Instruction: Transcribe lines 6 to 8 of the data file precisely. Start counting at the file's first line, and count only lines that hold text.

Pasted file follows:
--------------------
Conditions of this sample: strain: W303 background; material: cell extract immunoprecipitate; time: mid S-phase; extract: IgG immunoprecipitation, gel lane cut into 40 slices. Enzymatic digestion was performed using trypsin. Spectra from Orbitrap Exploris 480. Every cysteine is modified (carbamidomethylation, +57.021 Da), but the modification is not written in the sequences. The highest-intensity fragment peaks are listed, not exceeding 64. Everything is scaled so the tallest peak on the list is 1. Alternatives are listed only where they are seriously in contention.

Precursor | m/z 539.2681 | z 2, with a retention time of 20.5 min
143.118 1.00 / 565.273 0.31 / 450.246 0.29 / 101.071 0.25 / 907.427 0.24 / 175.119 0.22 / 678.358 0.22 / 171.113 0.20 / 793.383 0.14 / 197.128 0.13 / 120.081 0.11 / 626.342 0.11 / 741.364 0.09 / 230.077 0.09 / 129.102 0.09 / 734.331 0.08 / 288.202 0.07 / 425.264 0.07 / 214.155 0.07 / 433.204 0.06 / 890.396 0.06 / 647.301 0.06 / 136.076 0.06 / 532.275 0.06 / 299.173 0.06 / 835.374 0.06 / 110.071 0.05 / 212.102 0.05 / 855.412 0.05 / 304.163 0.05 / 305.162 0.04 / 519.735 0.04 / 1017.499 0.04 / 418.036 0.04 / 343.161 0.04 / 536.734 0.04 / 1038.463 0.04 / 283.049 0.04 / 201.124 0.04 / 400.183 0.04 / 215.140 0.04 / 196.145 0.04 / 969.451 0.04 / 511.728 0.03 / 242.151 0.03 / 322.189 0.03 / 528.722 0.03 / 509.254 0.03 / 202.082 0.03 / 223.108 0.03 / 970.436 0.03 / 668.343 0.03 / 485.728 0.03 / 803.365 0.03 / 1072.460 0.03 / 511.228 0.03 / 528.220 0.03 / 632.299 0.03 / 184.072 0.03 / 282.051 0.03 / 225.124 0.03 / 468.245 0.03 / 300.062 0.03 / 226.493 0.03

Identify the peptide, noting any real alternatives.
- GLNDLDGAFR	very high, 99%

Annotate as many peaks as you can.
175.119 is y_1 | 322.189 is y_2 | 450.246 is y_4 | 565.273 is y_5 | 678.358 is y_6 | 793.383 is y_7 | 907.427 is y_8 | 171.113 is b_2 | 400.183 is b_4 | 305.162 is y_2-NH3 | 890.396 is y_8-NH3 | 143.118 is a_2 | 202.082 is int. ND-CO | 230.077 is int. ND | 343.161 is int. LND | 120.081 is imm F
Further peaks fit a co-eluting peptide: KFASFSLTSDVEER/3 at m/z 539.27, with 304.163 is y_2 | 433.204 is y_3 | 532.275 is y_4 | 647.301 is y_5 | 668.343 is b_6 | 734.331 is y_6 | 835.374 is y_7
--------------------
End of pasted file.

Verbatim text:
Annotate as many peaks as you can.
175.119 is y_1 | 322.189 is y_2 | 450.246 is y_4 | 565.273 is y_5 | 678.358 is y_6 | 793.383 is y_7 | 907.427 is y_8 | 171.113 is b_2 | 400.183 is b_4 | 305.162 is y_2-NH3 | 890.396 is y_8-NH3 | 143.118 is a_2 | 202.082 is int. ND-CO | 230.077 is int. ND | 343.161 is int. LND | 120.081 is imm F
Further peaks fit a co-eluting peptide: KFASFSLTSDVEER/3 at m/z 539.27, with 304.163 is y_2 | 433.204 is y_3 | 532.275 is y_4 | 647.301 is y_5 | 668.343 is b_6 | 734.331 is y_6 | 835.374 is y_7